[3] Louis Barry, Beginning of The West, (Topeka: Kansas Historical Society 1972) 620.

[4] This letter seems not to have offended Lt. Love: in June of 1847, he promoted George Gibson, one of the signatories, to the rank of corporal. All three of the men served honorably in Company B. I have left intact the spelling and grammatical errors contained in the original.

Newport Barracks

April 2, 1847

Liet Dear Sir

We wish to inform you that our condition is very unpleasant

on account of the absence of our officers. We are here drilled in the infantry

squads, and obliged to do duties that we believe we would be exempted

of, were you with us and on this account there is some, not inconsiderable dissatisfaction prevailing in regard to our having no officers of our own company with us. We would inform you that the discord refered to, has already been the cause of the one of the company’s “deserting”, but we do not think that any who came with us, will, on any consideration be guilty of so base an act, but could you favor us with an officer of our own greater satisfaction would exist, and a greater degree of confidence would be concentrated in you by your men. We consider it right you should know these circumstances and also that is binding on us to inform you of it. Gardener is dead and another one of the Company not expected to recover. We have considered it our duty to write this much.

We remain your friends and Obedient soldiers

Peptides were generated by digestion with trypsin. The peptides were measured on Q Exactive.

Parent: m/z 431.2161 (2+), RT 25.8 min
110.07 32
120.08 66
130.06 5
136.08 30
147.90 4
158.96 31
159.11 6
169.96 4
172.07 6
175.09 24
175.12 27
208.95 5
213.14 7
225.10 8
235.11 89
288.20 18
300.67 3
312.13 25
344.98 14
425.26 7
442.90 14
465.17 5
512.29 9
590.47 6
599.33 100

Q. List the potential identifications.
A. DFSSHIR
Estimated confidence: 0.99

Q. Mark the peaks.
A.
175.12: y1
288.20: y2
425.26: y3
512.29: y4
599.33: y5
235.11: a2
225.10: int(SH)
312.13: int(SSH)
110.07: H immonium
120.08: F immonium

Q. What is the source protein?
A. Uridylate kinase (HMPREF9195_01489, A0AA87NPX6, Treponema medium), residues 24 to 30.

John W. George

Jeptha Powell

George W. Gibson

[5] George Ruxton, Adventures in Mexico and the Rocky Mountains (New York: Harper & Bros. 1847).

[6] For further accounts of the Battles of Coon Creeks and Santa Cruz de Rosales, see Dragoons vs. Comanches, Wild West Magazine, June 2004; Such is a Dragoon’s Life: Corporal Mathias Baker, Company B, First Dragoons, 1845-1849, Missouri Historical Review, July 2011, vol. 105, No. 4.

The Cowpen Slaughter: Was There a Massacre of Mexican Soldiers at the Battle of Santa Cruz de Rosales? 81 New Mexico Historical Review 413 (Fall 2006)

[7] George Gaskill’s body was found by Corporal Mathias Baker who describe what he found: The fifth man – Gaskin [sic] –we did not find until this morning, he was dreadfully mutilated, his scalp was not taken, but half of his hair was pulled out, I suppose the one that killed him had no knife about him. The father of the slain trooper wrote to Lt. Love on July 19, 1847, from Shelbyville seeking further information on the loss of his son.

At the 17th [of July] I rec’d a letter from Mr. [Private] Jno H. George giving us the painful intelligence of the untimely death of my son George at the skirmish with the enemy near Camp Raccoon on the 26th June last. And as you was the officer under whom he enlisted I am induced o ask your assistance in sending me a certificate of his enlistment & subsequent death in the service of the United States and all necessary papers & communications that may be requested towards selling his estate.

Any information in regard to the particulars of his death will be most gratefully received. And should you on your return to the States find yourself near us–you will confer a lasting favor by calling upon us at this place.

I am with Respect,

Your friend,

George Gaskill